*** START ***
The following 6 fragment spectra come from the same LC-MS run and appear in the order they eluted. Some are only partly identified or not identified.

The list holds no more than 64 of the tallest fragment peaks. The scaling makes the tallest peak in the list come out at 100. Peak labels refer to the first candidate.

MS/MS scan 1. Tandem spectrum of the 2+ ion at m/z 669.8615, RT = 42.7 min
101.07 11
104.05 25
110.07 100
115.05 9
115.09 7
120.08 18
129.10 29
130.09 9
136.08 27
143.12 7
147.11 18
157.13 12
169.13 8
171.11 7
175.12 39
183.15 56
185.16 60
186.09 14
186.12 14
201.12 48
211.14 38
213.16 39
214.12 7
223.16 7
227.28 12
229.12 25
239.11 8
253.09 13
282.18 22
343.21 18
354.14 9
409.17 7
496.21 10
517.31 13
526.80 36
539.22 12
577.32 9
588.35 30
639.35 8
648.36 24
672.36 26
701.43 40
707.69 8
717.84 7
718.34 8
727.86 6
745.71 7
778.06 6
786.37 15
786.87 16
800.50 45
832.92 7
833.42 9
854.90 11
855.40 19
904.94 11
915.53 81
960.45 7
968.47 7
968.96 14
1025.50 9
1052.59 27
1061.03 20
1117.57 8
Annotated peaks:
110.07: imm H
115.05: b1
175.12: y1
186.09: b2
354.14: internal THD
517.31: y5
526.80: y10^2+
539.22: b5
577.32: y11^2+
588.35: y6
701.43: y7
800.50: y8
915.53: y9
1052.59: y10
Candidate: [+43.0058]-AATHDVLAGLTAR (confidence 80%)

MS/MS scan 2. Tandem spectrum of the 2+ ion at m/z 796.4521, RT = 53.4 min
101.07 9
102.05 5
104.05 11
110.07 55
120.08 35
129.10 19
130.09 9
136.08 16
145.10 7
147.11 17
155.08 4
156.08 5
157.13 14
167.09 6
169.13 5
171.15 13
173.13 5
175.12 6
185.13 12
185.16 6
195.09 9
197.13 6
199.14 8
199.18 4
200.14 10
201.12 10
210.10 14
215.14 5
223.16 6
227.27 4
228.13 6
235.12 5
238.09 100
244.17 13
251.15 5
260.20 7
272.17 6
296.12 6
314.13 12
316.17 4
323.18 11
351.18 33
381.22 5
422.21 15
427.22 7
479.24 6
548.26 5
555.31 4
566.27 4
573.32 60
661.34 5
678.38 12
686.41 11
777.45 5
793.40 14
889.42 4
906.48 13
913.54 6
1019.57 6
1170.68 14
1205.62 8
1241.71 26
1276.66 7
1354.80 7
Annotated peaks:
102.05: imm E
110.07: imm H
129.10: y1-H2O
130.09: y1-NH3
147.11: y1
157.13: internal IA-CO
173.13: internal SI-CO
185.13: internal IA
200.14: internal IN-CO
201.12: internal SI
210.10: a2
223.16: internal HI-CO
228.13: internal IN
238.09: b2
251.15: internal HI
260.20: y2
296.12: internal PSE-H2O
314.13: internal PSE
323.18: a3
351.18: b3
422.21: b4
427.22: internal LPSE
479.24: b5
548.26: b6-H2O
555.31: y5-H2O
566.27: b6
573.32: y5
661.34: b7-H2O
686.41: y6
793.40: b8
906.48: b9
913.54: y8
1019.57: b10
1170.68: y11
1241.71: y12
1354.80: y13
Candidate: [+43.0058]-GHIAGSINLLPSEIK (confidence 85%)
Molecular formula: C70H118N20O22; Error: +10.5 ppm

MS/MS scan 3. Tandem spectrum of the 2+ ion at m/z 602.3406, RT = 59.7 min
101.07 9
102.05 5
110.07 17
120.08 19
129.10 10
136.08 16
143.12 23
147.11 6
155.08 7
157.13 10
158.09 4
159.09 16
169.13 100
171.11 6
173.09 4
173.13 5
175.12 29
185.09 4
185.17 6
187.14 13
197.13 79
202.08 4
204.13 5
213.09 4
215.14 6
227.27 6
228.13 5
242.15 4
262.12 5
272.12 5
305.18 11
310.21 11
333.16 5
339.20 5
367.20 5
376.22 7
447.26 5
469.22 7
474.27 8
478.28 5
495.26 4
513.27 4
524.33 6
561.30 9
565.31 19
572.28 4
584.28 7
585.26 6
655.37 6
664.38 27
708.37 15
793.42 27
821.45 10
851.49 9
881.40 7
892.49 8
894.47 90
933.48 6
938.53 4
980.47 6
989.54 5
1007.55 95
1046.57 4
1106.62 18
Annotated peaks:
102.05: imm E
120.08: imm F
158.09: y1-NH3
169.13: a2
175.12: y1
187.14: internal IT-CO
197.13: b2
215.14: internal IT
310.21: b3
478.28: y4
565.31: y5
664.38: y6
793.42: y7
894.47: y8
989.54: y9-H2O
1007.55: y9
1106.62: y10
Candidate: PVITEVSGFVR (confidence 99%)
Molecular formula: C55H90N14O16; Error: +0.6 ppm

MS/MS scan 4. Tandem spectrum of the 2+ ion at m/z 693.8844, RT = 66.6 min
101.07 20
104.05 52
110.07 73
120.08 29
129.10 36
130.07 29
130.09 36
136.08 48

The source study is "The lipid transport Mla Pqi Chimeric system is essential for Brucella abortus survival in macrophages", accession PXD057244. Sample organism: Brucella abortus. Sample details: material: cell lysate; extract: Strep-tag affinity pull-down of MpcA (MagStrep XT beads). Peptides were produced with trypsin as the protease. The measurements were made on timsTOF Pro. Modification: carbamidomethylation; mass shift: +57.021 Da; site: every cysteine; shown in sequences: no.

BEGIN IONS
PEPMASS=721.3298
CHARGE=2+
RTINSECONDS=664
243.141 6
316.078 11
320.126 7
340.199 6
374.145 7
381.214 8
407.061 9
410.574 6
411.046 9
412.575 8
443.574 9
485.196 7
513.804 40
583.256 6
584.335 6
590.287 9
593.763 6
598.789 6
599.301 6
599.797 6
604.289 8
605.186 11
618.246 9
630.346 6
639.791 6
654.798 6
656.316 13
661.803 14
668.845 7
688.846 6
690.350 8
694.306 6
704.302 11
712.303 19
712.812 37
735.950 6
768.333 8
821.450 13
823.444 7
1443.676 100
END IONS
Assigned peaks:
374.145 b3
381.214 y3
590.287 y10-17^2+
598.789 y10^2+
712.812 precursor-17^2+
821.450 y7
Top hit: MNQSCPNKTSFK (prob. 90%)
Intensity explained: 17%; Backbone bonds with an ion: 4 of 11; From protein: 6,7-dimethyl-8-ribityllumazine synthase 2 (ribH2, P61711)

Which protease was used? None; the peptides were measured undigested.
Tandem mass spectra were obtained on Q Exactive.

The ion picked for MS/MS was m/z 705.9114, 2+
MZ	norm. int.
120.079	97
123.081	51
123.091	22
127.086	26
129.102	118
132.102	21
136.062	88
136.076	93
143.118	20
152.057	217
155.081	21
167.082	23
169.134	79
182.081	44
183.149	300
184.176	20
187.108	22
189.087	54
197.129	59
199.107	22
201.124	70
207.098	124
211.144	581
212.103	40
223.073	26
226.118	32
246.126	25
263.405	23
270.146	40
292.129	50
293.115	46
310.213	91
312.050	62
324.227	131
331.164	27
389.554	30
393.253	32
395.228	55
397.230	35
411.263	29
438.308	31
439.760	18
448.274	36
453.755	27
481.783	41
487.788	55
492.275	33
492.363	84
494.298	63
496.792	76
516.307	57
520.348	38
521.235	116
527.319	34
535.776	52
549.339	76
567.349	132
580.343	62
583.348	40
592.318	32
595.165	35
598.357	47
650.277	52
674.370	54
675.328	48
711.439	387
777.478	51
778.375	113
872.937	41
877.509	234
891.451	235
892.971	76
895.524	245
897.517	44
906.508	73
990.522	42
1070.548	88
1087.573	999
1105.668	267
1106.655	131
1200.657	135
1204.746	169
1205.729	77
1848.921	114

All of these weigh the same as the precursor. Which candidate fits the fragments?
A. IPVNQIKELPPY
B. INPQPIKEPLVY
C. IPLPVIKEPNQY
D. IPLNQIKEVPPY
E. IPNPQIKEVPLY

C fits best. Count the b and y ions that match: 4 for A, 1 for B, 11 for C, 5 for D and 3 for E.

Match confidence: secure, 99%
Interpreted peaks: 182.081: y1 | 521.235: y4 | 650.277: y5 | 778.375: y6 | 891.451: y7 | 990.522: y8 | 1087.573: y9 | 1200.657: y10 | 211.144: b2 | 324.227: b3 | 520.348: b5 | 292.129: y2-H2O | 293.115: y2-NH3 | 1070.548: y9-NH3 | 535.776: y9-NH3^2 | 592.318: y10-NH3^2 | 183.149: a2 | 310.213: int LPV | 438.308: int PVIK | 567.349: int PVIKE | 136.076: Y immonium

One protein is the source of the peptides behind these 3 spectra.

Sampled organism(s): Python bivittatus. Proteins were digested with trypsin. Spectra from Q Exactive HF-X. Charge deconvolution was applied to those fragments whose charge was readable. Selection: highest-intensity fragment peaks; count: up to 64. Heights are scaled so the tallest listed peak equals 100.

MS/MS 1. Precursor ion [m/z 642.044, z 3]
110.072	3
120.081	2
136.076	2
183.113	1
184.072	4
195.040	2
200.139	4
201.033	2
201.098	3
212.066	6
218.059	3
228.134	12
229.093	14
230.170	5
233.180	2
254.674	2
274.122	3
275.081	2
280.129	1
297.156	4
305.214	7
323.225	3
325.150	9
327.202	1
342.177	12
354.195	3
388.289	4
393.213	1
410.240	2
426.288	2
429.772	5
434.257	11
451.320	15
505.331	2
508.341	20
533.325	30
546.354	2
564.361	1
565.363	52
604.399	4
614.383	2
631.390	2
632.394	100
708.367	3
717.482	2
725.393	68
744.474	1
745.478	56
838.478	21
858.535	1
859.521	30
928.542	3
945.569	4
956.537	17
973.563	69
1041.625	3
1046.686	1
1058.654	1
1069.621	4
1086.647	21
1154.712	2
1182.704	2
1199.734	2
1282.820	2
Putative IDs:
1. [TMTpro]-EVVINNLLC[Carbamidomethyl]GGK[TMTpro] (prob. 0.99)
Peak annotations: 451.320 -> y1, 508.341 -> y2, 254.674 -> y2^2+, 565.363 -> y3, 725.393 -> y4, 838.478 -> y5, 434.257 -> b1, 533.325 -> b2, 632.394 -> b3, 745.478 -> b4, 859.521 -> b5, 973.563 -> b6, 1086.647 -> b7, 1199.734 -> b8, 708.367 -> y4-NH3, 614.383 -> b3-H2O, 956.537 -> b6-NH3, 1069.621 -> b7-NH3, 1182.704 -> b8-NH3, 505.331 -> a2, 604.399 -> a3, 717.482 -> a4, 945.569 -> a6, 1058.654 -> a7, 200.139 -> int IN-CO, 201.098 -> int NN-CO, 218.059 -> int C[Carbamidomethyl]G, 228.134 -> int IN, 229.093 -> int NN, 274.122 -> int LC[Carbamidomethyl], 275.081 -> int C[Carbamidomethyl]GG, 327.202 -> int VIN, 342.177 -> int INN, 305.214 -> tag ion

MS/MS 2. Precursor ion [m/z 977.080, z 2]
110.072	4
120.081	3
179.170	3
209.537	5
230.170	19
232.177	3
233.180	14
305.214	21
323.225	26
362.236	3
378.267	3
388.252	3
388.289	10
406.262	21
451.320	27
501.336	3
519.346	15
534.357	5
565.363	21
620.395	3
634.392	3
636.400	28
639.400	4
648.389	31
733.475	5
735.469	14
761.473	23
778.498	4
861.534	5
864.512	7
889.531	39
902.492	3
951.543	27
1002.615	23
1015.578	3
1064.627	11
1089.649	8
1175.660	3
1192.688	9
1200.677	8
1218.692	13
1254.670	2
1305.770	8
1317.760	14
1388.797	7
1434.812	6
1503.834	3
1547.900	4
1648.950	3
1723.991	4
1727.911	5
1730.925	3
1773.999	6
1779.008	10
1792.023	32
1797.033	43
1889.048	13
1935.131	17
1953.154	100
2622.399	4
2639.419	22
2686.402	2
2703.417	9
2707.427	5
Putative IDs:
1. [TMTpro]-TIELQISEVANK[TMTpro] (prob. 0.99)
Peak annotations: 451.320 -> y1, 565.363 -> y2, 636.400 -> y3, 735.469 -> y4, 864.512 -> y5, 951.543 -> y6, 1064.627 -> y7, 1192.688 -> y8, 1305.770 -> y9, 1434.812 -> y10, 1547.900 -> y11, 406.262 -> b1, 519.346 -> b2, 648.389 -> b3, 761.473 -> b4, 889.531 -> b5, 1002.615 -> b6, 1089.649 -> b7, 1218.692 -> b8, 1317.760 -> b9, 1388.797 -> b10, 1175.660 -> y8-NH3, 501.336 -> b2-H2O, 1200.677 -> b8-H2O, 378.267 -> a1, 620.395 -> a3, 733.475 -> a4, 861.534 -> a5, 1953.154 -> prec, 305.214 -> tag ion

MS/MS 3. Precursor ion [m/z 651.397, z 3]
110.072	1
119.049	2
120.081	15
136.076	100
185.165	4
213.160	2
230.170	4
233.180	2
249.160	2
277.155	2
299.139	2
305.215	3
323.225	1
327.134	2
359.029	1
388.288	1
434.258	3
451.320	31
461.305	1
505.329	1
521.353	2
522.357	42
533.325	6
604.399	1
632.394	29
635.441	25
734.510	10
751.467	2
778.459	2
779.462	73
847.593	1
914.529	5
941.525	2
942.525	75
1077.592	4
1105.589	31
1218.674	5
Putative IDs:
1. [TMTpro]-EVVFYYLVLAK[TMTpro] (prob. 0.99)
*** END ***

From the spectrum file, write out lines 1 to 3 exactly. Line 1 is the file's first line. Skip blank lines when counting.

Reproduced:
The following 6 fragment spectra come from the same LC-MS run and appear in the order they eluted. Some are only partly identified or not identified.

The list holds no more than 64 of the tallest fragment peaks. The scaling makes the tallest peak in the list come out at 100. Peak labels refer to the first candidate.

MS/MS scan 1. Tandem spectrum of the 2+ ion at m/z 669.8615, RT = 42.7 min